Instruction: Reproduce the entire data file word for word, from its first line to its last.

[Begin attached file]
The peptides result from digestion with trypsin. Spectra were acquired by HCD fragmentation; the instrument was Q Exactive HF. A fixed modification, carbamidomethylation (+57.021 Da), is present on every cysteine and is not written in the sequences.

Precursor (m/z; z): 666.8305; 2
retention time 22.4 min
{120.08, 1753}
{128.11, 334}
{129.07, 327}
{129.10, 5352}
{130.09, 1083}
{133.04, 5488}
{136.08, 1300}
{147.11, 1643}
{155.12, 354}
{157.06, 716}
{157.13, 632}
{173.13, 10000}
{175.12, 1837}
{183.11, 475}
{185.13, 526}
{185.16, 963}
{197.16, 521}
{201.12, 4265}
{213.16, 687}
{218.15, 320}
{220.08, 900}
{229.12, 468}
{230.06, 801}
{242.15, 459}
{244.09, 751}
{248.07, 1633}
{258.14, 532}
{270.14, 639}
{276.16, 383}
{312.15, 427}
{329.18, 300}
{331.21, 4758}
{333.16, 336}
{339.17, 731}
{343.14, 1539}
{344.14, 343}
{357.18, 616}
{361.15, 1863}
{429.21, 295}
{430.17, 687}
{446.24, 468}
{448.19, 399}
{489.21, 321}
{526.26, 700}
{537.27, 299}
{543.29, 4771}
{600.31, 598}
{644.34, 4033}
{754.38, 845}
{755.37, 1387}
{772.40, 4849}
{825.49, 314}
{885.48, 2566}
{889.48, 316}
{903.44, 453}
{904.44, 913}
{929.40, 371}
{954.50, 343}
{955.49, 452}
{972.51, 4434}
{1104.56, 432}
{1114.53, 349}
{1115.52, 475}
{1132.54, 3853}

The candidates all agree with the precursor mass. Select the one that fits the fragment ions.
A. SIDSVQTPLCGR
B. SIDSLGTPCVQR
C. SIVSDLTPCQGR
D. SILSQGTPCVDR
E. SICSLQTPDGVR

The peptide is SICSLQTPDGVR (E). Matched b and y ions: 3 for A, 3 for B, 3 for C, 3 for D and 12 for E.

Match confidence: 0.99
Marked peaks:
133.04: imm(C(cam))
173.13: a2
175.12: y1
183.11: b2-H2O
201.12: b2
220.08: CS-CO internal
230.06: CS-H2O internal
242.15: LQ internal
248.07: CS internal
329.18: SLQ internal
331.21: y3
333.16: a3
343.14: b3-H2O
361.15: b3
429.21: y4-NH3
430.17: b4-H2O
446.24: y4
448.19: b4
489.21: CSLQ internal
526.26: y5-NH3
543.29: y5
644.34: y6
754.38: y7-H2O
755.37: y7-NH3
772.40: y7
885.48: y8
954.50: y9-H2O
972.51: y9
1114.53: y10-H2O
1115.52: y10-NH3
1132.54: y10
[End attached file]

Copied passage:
The peptides result from digestion with trypsin. Spectra were acquired by HCD fragmentation; the instrument was Q Exactive HF. A fixed modification, carbamidomethylation (+57.021 Da), is present on every cysteine and is not written in the sequences.

Precursor (m/z; z): 666.8305; 2
retention time 22.4 min
{120.08, 1753}
{128.11, 334}
{129.07, 327}
{129.10, 5352}
{130.09, 1083}
{133.04, 5488}
{136.08, 1300}
{147.11, 1643}
{155.12, 354}
{157.06, 716}
{157.13, 632}
{173.13, 10000}
{175.12, 1837}
{183.11, 475}
{185.13, 526}
{185.16, 963}
{197.16, 521}
{201.12, 4265}
{213.16, 687}
{218.15, 320}
{220.08, 900}
{229.12, 468}
{230.06, 801}
{242.15, 459}
{244.09, 751}
{248.07, 1633}
{258.14, 532}
{270.14, 639}
{276.16, 383}
{312.15, 427}
{329.18, 300}
{331.21, 4758}
{333.16, 336}
{339.17, 731}
{343.14, 1539}
{344.14, 343}
{357.18, 616}
{361.15, 1863}
{429.21, 295}
{430.17, 687}
{446.24, 468}
{448.19, 399}
{489.21, 321}
{526.26, 700}
{537.27, 299}
{543.29, 4771}
{600.31, 598}
{644.34, 4033}
{754.38, 845}
{755.37, 1387}
{772.40, 4849}
{825.49, 314}
{885.48, 2566}
{889.48, 316}
{903.44, 453}
{904.44, 913}
{929.40, 371}
{954.50, 343}
{955.49, 452}
{972.51, 4434}
{1104.56, 432}
{1114.53, 349}
{1115.52, 475}
{1132.54, 3853}

The candidates all agree with the precursor mass. Select the one that fits the fragment ions.
A. SIDSVQTPLCGR
B. SIDSLGTPCVQR
C. SIVSDLTPCQGR
D. SILSQGTPCVDR
E. SICSLQTPDGVR

The peptide is SICSLQTPDGVR (E). Matched b and y ions: 3 for A, 3 for B, 3 for C, 3 for D and 12 for E.

Match confidence: 0.99
Marked peaks:
133.04: imm(C(cam))
173.13: a2
175.12: y1
183.11: b2-H2O
201.12: b2
220.08: CS-CO internal
230.06: CS-H2O internal
242.15: LQ internal
248.07: CS internal
329.18: SLQ internal
331.21: y3
333.16: a3
343.14: b3-H2O
361.15: b3
429.21: y4-NH3
430.17: b4-H2O
446.24: y4
448.19: b4
489.21: CSLQ internal
526.26: y5-NH3
543.29: y5
644.34: y6
754.38: y7-H2O
755.37: y7-NH3
772.40: y7
885.48: y8
954.50: y9-H2O
972.51: y9
1114.53: y10-H2O
1115.52: y10-NH3
1132.54: y10